The three of us (my wife and her sister) headed down the road to have a lovely breakfast at the Ultra Cafe. It was super small, but fortunately there was something on the menu we were all happy with. The service was quick, the food as tasty and I was informed that the coffee was excellent. For a Melbourne person to say that the coffee in Brisbane was excellent, is a pretty good review, so props to them.
We hit the road and headed south. Well actually, first you have to head west out to Goondiwindi and then South. Today was all about the destination and not about the journey. It was all about reaching the horizon quickly. Really chasing that horizon with a certain amount of speed. Not the usual meandering through the countryside.
We left in such a hurry yesterday morning, and neither of us really checked what the other had packed. This resulted in a number of food items being left behind. One of which was her tea supply. So for the entire day we were chasing the driver reviver stops, to get her a warm cup of tea and a lovely Arnott’s biscuit. We searched online a downloaded the full list of stops that we would be passing by. As soon as we arrived in a new town, we headed straight to the driver reviver stop, but we continue to find them closed. Considering it was the weekend before school goes back, I expected a lot more to be opened.
Lunch was eaten on the road today. We were very thankful to take some leftover roast veggie quiche, made by my sister-in-law, and heated it up in the oven whilst driving. It’s so lovely to have a top notch meal while on the road, rather than picking up some take-away from the servo. We had reached Narrabri by lunch time, and yet again stopped into the tourist information centre in search of a driver reviver stop. No luck again, but we did find a giant cotton picking machine, and I was able to go right up inside the cabin. It was an unexpected sight and I’m not quite sure how they ever got it inside, but it was pretty cool.
Finally, just 65km from our destination, we find a driver reviver that is open. Thank you to the townsfolk from Gilgandra who volunteered to keep their driver reviver open for those weary travels still trying to reach their horizon destination. It was just what the driver needed to help with that final hour.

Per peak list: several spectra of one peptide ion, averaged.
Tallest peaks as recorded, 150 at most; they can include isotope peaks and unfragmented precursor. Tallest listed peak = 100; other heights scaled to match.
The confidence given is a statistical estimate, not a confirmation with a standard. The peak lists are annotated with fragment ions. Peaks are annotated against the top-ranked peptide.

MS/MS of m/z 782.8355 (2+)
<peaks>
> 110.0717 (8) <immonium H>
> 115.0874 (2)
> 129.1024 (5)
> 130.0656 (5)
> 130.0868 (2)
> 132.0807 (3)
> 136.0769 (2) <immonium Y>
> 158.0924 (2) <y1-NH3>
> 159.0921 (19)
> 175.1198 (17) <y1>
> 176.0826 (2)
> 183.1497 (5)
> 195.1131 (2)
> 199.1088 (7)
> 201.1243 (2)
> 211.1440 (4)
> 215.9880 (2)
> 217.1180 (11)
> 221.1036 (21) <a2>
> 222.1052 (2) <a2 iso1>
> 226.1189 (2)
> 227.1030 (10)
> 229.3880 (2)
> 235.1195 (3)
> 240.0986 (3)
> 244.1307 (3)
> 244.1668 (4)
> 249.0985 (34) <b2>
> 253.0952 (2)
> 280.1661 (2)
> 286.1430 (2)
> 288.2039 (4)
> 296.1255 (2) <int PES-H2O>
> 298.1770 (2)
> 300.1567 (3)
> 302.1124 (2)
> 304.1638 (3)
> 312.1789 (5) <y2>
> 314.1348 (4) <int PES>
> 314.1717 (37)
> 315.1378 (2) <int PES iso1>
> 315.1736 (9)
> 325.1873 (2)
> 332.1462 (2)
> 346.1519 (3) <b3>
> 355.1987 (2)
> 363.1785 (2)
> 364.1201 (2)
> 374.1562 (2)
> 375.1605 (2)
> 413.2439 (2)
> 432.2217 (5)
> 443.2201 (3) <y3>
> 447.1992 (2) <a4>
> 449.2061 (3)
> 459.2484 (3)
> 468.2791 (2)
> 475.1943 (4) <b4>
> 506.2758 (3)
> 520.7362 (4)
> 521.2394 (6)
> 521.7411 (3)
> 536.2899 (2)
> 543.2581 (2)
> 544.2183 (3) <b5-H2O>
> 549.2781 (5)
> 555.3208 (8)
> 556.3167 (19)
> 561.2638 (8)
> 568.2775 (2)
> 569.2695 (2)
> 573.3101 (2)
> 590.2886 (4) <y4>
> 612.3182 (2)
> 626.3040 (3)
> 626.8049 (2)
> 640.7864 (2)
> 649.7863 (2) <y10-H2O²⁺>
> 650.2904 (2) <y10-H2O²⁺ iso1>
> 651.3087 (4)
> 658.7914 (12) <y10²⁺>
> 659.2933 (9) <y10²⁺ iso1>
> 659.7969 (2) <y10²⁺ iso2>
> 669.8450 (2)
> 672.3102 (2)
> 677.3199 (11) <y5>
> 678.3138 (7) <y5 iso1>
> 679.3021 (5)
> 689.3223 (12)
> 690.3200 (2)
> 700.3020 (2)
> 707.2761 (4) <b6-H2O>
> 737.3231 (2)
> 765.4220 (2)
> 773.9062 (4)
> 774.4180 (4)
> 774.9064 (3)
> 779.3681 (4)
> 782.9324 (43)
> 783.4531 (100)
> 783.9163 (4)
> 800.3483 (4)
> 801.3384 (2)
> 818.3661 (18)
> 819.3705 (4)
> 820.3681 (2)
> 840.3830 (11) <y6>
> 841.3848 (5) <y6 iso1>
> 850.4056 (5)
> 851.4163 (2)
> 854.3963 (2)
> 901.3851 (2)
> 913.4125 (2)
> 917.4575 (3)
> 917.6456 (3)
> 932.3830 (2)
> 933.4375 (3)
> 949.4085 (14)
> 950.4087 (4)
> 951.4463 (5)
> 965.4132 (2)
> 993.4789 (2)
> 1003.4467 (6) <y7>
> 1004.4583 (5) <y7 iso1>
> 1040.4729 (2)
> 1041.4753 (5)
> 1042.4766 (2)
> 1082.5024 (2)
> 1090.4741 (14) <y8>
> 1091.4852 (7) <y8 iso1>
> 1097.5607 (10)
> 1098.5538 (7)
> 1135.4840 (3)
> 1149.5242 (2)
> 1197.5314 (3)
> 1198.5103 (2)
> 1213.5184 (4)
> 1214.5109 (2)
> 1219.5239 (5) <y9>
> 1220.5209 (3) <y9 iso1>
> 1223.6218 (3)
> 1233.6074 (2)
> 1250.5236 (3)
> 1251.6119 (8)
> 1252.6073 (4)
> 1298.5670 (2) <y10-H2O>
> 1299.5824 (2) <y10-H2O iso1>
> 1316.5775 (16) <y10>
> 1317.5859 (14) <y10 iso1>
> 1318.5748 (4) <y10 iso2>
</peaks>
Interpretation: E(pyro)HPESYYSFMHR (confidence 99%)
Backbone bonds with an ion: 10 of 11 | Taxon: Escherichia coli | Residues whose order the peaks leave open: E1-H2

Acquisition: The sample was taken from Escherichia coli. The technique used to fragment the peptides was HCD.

The best thing about a long day is that you get to appreciate the sunset. You are literally stuck in a car, with not a lot to do and forced to appreciate every aspect of it. There is no opportunity to get distracted, walk off and miss part of it. As the road wines along you get a different perspective on that angle of the sunset.
I was saying to my wife, back at day 11, how wonderful the weather had been all this time. How lucky we were to not have any rain. I also said ‘I bet for sure that we will have rain in Dubbo’. I had this feeling that it would all go splendidly, right until the end. That the tent will have stayed dry, right until the end. Then, on our last night, it would pour with rain and we would end up with not only our tent being wet, but a whole bunch of our gear being wet too. Just so we can spend our first day at home, drying everything out and cleaning everything. That’s the feeling I got.
Sure enough when I checked the weather forecast this morning, it was showing rain all night. This was like a nightmare for camping, especially after such a good run. We didn’t want that. It’s frustrating setting up your tent in the rain and the trying to get your stuff inside without getting wet. We didn’t even know how to put the fly on the tent because we haven’t yet had to use it. We splurged, and booked a budget cabin at the caravan park. I want to enjoy the last part of the trip. I want to enjoy my only day at home before I head back to work. I want the last memories made on this trip to be happy ones. I have camped in the rain plenty of times, I don’t feel like I’m missing out on much by taking the easy option tonight. We relaxed in the cabin with a warm dinner and some trashy TV.